Diasporic literature reflects challenges, aspirations and anxieties of a person who migrates to a new land. The first generation of all immigrants always suffers from a broad sense of nostalgia, and the first generation immigrants tend to cling strenuously together in order to preserve their cultural, religious and linguistic identity. Preserving their identity is one of their chief concerns. (Anand viii)
The understanding of migration and existing in a Diaspora have aroused active engagement in Postcolonial literature, criticism and theory. Writers like Buchi Emecheta, Amitav Ghosh, Bharati Mukherjee have become famous in Western literary Criticism whereas theorist like Homi K Bhabha, Paul Gilory, Stuart Hall introduced new critical thinking and developed relationship between literature, history and politics. In the modern times the world is globalizing, people have to move from one place to the other to earn their livelihood or other multiple reasons thereby creating interdependence upon each other. Whether these migrations have been out of choice or forced, the idea of Diaspora in particular has been prolific as far as the movement of people throughout the world, in real-life is concerned. The Diasporic studies see migration in terms of adaptation and creation—adaptation to changes, dislocations and transformations, and the creation of new forms of knowledge and different ways of examining the world. The Indian Diaspora in the West has experienced a physical displacement but there is little cause for them to feel exiled. The external circumstances of displacement become less important while the psychological and spiritual condition of the mind, gain promi...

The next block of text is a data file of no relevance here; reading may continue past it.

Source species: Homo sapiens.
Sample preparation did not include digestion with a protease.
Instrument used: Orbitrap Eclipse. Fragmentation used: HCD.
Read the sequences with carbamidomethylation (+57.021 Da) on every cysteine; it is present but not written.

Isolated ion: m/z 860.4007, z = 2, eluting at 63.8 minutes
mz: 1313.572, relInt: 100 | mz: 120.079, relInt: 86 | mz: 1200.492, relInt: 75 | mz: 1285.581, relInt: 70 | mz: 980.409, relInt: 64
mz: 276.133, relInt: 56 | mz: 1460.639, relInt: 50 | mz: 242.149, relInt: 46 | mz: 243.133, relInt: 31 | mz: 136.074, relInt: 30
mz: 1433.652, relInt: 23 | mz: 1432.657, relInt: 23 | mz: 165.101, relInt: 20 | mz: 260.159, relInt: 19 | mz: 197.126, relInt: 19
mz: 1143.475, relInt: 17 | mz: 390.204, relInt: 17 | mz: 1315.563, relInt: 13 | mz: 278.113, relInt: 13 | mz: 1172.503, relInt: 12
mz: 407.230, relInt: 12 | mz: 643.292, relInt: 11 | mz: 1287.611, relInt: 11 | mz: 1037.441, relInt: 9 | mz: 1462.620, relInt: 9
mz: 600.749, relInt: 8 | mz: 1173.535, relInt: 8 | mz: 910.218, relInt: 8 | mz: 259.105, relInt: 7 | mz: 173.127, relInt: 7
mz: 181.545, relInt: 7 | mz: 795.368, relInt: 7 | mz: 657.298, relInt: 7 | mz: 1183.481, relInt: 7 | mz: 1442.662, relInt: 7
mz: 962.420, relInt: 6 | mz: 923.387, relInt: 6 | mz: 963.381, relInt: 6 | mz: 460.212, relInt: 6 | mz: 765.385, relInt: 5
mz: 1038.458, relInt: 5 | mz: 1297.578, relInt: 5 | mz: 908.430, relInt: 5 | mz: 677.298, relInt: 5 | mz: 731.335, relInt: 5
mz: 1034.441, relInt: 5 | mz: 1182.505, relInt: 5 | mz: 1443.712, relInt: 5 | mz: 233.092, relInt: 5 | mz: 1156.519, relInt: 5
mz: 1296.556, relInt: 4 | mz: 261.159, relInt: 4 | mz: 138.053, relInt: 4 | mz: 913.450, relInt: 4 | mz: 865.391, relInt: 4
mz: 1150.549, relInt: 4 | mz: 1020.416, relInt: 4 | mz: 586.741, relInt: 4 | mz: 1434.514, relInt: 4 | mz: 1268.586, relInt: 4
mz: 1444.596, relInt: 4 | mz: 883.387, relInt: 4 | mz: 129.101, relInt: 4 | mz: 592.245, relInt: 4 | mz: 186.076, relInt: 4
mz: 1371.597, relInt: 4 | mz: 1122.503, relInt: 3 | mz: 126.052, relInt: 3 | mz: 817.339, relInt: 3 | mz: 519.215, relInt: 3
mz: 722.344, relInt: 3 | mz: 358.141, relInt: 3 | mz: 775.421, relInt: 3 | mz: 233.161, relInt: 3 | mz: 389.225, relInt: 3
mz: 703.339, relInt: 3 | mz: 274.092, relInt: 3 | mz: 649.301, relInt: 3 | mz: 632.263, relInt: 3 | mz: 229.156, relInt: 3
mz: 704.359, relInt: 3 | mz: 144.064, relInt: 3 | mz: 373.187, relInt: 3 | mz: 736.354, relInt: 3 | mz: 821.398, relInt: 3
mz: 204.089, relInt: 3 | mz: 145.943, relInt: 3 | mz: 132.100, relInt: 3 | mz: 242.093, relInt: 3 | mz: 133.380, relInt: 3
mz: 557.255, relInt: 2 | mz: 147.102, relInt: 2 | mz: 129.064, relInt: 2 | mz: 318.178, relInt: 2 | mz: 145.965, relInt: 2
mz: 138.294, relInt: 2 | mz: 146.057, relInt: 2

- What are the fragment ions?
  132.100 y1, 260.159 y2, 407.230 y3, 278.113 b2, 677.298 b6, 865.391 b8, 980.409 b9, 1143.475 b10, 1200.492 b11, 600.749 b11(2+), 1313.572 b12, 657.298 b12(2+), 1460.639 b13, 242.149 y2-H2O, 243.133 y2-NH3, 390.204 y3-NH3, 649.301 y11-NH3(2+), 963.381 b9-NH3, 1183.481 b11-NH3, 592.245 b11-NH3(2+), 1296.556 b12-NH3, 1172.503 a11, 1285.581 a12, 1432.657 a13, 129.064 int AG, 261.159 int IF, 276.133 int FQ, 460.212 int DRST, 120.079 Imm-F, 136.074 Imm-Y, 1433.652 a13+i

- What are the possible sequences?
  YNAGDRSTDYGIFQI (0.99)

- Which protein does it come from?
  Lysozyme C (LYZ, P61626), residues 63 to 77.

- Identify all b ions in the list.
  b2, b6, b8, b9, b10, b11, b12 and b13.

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Anand, Silky Khullar. Women Writers of Indian Diaspora. New Delhi: Creative Books, 2010.
Dhawan, R.K, ed. Indian Women Novelists, Vol. 1. New Delhi: Prestige, 1991.
Dhawan, R.K, ed. Indian Women Novelists, Vol. 5. New Delhi: Prestige, 1991.
Karen Offen, “Defining Feminism: A Comparative Historical Approach,” Signs, 14.1(Autumn)
Komarovsky, M. Women in the Modern World. Boston: Little Brown, 1953.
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Bharati, Mukherjee. Sunday Review, The Times of India, October 1, 1989.
Kumar, Nagendra. The Fiction of Bharati Mukherjee: a Cultural Perspective. New Delhi:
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